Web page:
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Learning To Cooperate: Representation Learning for Social Decision Making (PennyWU20PSY)

Faculty of Social Sciences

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Prof W Penny No more applications being accepted Competition Funded PhD Project (Students Worldwide)

About the Project

Classic strategic games defined in game theory and neuroeconomics allow for mathematical and neuroscientific studies of the tensions, trade-offs and computational bases of decisions as to whether to cooperate or compete. In most of these games, however, agents have a very limited set of actions to choose from. In more realistic settings, people often have a very large number of ways of interacting with one another – even if people would like to cooperate it may not be clear how to. In this project we will develop agent models that embody Representation Learning methods from the field of machine learning. These agents reduce the large product space of actions to a lower-dimensional latent space. We hypothesise that it is the use of this latent space that allows people to efficiently learn how to best interact with one another across multiple related contexts. This hypothesis will be tested using computational models and behavioural experiments. If the project goes well we will also use brain imaging experiments to find out which neural circuits support the computations underlying these behaviours.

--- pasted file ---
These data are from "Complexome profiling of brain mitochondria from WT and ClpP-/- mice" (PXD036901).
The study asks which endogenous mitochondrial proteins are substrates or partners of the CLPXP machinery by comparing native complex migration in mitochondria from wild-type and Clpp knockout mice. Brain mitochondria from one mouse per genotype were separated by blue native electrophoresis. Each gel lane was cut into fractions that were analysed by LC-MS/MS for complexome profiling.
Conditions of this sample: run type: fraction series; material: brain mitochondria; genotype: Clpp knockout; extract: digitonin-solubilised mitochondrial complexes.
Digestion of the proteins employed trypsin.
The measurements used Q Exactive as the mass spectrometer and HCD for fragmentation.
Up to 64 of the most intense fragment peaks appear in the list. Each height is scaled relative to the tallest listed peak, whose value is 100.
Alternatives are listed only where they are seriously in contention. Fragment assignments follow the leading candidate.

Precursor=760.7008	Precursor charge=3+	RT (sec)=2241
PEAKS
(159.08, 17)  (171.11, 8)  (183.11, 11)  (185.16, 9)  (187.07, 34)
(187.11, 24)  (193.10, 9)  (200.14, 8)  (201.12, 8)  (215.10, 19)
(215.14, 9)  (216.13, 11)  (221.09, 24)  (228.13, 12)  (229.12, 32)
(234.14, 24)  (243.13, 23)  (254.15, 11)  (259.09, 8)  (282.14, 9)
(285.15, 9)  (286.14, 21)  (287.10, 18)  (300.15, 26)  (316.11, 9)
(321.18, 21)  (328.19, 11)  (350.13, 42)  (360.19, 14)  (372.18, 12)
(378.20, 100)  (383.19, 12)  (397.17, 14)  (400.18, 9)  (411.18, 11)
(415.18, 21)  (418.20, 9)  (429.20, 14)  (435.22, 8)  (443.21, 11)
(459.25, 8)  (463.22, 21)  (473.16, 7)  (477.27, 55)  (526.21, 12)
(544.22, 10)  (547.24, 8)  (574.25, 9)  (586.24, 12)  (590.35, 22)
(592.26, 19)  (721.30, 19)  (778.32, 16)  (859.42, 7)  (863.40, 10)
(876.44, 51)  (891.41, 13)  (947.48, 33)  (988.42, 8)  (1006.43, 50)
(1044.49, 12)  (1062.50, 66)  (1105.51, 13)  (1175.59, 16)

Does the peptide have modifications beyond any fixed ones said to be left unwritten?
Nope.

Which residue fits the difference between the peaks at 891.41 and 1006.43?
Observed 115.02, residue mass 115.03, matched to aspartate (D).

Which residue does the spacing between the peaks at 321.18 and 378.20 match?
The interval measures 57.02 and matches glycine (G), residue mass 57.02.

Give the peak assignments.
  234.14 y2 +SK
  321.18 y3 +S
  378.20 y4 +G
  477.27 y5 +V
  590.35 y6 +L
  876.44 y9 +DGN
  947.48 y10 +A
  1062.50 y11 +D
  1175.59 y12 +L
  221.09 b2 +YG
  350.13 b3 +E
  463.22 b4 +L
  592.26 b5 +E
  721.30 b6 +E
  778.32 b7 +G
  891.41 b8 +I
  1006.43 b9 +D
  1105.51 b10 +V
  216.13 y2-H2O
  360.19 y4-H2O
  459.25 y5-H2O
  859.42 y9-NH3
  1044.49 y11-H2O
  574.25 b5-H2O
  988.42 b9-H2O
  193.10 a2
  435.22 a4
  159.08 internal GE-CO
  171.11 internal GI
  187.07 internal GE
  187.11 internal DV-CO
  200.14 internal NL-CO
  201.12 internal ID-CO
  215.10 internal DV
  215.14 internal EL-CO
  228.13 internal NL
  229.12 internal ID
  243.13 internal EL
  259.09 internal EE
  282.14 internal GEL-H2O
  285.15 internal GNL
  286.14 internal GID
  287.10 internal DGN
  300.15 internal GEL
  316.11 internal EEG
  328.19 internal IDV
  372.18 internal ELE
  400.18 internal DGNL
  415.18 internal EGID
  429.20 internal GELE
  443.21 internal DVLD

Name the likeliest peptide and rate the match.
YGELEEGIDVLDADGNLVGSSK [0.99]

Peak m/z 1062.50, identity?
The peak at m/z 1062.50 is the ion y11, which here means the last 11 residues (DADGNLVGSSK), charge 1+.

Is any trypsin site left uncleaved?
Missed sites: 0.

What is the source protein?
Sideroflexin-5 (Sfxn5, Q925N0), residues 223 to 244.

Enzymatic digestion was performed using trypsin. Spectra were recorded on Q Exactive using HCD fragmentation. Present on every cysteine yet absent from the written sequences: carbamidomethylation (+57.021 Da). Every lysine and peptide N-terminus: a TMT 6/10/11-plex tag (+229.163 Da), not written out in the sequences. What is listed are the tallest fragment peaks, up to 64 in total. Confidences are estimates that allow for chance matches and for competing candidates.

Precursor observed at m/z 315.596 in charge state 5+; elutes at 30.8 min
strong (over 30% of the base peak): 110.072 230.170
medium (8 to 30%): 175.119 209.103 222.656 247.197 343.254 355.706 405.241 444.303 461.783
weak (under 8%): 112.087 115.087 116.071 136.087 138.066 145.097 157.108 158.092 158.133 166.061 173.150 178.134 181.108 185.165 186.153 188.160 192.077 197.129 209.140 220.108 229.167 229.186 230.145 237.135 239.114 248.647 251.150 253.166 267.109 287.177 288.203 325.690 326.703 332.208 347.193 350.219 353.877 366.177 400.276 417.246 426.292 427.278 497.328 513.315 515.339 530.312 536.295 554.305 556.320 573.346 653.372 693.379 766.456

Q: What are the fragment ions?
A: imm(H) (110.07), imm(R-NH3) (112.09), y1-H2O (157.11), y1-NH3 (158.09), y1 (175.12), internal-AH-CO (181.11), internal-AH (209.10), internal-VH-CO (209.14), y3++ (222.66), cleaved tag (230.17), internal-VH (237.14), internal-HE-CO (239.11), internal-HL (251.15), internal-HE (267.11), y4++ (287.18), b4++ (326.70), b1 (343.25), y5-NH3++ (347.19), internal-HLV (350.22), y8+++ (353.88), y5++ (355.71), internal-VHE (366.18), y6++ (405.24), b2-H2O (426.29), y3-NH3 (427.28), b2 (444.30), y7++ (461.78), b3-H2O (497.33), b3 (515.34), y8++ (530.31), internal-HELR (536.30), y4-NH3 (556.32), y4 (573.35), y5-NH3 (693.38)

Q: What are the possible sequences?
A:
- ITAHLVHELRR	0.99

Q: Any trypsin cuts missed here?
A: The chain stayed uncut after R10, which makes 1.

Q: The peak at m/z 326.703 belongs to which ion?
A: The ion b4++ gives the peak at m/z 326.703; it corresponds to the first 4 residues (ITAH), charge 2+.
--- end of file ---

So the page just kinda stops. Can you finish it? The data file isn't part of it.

For more information on the supervisor for this project, please go here:

This is a PhD programme.

The start date of the project is October 2020.

The mode of study is full-time/part-time. The studentship length is 3 years for full-time students and 6 years for part-time students.

Funding Notes

This PhD project is in a School of Psychology competition for funded studentships. These studentships are funded for 3 years and comprise of home/EU tuition fees and an annual stipend of £15,009.

Entry requirements:

Acceptable first degree in Psychology, Computer Science, Economics, Engineering or other relevant discipline.

The standard minimum entry requirement is 2:1.


M Nowak and R Highfield (2012) Supercooperators: Altruism, Evolution and Why We Need Each Other to Succeed. Simon and Schuster.

C Ruff and E Fehr (2014) The Neurobiology of Rewards and Values in Social Decision Making. Nature Reviews Neuroscience 15, 549-562.

Y Bengio et al. (2014) Representation Learning: A Review and New Perspectives. International Conference on Learning Representations.

N Menghi and W Penny (2019) Configural Learning depends on Task Complexity and Temporal Structure. Conference on Computational Cognitive Science, Berlin.

Devaine et al. (2014) Theory of Mind: Did evolution fool us ? PLoS One, 9(2), e87619.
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